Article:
photographs by Douglas Herr
Accipitridae: Sharp-shinned Hawk (Accipiter striatus)

22 July 2017
Sharp-shinned Hawk
24 September 2015
Marin County California
Sharp-shinned Hawk
07 October 2014
Marin County California
Sharp-shinned Hawk
September 2000
Marin County California
Sharp-shinned Hawk

Field identification tips: Of the three Accipiter species in North America the Sharp-shinned Hawk is generally the smallest, though size alone cannot be used to identify this species since a large female Sharp-shinned Hawk may be the same size or larger than a male Cooper's Hawk (Accipiter cooperii). A number of field marks used together are the best way to identify this bird, but there will be some individuals that are difficult to identify to species and should be identified as Accipiter sp. Compared with A. cooperii, A. striatus has less visible neck, a small, rounded head, skinny legs with a long middle toe, more of a 'broad-shouldered' look vs. A. cooperii's tubular body, and even-length tail feathers. Adults are blue-gray above with a dark cap extending down the nape, and rufous barring on the underparts. Immature birds are similar to immature A. cooperii, brown above with underparts streaked with brown, with 'messier' streaks than A. cooperii. Sexes are similar with females averaging larger than males.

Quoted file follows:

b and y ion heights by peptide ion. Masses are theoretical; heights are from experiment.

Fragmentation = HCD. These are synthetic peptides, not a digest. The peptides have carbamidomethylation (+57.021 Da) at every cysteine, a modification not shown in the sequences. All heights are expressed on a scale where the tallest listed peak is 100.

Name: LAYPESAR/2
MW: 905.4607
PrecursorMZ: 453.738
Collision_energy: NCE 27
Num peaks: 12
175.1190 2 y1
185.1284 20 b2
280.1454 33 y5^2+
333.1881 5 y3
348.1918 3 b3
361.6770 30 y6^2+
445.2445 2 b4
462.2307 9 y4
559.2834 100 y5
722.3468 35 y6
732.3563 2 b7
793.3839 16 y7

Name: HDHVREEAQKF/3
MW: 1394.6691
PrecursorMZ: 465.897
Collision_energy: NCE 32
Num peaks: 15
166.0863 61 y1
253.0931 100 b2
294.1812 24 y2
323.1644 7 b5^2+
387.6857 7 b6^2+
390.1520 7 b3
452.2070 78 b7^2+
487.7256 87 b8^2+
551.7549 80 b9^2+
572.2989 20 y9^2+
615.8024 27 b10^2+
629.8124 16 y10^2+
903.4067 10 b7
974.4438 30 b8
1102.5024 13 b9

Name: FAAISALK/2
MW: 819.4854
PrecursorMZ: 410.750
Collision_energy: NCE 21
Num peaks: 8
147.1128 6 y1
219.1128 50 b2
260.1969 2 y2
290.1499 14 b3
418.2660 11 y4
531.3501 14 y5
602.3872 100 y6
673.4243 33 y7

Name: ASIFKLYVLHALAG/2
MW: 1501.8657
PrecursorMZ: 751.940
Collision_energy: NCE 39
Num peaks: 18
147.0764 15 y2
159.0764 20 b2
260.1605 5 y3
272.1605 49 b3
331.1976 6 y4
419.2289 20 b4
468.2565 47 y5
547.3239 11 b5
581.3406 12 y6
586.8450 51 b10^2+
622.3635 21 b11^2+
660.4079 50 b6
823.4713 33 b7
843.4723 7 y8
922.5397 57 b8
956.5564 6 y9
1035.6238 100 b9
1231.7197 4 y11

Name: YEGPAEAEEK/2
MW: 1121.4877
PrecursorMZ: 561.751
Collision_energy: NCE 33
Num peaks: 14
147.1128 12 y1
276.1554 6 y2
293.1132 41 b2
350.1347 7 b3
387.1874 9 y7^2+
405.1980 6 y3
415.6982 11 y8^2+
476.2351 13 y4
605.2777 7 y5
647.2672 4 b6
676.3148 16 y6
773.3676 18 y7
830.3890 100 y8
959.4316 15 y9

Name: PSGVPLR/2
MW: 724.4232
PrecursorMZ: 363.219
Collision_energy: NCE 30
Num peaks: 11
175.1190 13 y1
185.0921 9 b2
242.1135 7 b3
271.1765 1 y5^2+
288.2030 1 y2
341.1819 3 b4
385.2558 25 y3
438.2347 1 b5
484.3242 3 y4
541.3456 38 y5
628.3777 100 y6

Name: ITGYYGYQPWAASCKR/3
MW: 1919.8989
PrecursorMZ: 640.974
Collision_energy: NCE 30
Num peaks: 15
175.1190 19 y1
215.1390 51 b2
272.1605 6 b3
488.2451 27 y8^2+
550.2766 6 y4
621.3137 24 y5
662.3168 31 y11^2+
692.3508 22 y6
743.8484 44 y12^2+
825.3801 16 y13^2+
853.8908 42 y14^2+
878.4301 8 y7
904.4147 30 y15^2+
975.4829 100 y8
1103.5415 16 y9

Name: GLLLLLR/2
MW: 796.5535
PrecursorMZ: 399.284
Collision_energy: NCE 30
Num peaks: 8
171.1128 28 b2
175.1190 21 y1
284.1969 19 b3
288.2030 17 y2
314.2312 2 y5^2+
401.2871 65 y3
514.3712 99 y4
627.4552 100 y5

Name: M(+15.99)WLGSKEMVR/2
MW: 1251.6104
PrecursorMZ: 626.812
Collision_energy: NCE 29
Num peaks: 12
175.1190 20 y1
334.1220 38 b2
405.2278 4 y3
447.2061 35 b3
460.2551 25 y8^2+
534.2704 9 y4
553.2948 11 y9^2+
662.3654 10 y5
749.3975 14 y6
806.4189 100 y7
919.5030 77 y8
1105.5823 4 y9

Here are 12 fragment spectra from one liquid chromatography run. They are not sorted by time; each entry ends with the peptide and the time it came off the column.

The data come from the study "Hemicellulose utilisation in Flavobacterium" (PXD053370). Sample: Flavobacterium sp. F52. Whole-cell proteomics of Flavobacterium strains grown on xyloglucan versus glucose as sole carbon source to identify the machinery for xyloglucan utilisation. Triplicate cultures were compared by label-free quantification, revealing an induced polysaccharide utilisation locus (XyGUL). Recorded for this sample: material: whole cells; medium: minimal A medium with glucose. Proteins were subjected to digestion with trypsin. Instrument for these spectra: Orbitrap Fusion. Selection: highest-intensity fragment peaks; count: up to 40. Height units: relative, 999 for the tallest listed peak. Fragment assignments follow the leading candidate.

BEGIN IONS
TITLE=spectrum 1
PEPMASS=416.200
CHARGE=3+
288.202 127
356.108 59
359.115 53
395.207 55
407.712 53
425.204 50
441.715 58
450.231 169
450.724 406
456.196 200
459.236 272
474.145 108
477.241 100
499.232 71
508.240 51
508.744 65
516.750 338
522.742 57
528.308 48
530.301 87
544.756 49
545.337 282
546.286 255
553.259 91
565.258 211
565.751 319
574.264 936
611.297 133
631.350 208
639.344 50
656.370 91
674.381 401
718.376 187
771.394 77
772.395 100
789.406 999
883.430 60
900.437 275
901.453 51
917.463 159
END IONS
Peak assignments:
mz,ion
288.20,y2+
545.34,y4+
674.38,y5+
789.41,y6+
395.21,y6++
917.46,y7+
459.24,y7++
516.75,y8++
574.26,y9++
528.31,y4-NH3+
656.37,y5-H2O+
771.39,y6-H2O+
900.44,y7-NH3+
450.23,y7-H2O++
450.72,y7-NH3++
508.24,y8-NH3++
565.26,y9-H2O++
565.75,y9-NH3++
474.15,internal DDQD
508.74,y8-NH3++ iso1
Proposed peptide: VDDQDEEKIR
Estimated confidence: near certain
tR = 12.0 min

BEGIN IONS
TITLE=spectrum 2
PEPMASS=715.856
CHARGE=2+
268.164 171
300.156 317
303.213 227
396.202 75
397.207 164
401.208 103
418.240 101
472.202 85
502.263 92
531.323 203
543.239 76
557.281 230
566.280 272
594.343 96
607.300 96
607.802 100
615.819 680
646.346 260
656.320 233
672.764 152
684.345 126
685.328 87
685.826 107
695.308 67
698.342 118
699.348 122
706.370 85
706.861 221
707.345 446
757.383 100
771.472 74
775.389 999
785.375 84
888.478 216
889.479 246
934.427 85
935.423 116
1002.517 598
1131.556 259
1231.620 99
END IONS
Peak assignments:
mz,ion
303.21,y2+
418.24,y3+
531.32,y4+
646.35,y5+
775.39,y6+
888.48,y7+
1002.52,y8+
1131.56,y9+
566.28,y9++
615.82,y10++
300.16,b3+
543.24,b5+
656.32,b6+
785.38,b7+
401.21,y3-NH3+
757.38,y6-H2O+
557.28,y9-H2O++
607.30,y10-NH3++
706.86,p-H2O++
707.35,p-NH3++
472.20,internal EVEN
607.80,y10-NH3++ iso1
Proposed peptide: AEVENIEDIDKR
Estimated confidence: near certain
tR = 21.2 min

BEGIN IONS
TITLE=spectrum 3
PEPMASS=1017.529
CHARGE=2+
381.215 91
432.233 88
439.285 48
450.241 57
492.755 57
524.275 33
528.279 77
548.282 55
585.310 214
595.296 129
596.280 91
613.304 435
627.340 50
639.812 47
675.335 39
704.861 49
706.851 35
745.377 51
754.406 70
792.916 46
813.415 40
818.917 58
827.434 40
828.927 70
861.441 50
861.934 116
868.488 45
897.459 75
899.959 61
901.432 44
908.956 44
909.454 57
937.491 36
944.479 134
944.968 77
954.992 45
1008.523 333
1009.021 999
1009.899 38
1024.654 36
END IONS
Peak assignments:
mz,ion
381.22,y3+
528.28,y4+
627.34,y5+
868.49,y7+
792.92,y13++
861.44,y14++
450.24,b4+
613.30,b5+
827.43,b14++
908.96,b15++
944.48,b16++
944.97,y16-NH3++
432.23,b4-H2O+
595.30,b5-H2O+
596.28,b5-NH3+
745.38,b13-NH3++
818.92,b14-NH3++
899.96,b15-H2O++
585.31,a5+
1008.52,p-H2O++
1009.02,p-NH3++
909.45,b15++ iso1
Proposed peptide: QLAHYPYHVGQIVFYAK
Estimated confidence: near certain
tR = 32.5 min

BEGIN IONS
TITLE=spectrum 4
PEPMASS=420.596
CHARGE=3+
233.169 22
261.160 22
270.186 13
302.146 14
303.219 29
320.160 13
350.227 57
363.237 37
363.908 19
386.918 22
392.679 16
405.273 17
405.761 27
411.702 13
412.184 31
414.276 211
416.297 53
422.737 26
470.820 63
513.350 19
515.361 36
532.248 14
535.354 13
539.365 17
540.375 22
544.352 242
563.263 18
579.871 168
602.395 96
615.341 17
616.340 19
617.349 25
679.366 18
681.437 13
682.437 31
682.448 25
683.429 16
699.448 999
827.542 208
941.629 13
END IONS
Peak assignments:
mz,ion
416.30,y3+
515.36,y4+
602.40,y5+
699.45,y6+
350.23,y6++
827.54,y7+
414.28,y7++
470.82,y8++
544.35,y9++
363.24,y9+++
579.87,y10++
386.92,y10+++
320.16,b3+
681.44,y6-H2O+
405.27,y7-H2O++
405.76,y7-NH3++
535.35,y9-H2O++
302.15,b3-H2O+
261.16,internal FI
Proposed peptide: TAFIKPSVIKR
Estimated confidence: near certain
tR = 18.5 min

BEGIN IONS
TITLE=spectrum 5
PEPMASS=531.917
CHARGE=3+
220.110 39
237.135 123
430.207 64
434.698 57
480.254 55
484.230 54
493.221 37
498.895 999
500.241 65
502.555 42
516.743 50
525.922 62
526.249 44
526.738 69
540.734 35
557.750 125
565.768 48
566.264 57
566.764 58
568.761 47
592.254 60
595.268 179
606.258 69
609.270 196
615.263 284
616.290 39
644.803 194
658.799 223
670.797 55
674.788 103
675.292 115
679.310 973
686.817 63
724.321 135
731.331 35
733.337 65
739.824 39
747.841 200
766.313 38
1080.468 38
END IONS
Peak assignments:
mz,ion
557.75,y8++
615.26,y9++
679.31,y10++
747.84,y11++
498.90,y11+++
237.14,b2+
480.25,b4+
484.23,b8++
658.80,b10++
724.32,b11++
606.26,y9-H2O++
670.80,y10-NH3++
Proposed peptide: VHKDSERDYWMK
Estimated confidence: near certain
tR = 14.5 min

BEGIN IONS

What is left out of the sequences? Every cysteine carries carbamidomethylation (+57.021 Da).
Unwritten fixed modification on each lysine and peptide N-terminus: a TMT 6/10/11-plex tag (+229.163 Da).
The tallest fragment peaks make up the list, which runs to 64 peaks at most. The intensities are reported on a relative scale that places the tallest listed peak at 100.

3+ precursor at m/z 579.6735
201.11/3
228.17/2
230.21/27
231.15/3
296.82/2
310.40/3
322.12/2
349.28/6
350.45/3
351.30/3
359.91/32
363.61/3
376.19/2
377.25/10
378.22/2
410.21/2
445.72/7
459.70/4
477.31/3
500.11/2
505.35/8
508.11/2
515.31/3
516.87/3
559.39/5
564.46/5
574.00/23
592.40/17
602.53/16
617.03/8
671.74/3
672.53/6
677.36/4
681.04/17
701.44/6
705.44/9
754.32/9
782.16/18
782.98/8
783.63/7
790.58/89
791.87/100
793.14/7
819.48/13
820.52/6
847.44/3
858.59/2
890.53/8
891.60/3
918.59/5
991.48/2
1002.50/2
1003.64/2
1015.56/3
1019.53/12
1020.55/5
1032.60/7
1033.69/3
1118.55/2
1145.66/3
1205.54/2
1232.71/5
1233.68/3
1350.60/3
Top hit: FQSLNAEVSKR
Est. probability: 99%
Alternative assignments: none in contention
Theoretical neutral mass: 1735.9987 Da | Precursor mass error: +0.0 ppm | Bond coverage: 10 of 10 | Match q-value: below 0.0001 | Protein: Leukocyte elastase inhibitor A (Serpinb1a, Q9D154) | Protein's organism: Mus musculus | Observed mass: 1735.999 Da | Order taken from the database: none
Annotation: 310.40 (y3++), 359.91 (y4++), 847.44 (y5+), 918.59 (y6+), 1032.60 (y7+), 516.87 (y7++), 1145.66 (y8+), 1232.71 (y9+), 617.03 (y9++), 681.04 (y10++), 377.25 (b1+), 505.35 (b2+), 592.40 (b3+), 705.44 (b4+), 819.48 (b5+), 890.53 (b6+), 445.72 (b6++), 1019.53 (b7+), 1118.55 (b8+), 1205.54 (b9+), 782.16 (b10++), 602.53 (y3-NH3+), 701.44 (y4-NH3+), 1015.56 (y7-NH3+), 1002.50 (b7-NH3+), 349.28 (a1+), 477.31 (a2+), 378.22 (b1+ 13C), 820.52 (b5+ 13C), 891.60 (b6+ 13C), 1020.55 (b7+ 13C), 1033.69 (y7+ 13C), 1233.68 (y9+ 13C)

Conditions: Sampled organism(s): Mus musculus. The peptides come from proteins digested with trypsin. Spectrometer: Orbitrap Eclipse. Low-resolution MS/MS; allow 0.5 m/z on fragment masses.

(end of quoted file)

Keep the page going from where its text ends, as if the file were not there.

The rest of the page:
Typical range: In North America this bird's breeding range extends far north well into the Canadian and Alaskan boreal forests; wintertime finds these birds primarily in the Lower 48 states and Mexico. This bird is also resident in the Caribbean Islands and many areas in South America.

Habitat: Accipiters are forest raptors however during migration they may be observed overhead where additional field marks can be handy: A. striatus has very little head projection ahead of the wings, and the tail appears squared-off (vs. A. cooperii's rounded tail).

all photographs Copyright (C) Douglas Herr
last updated 19 January 2022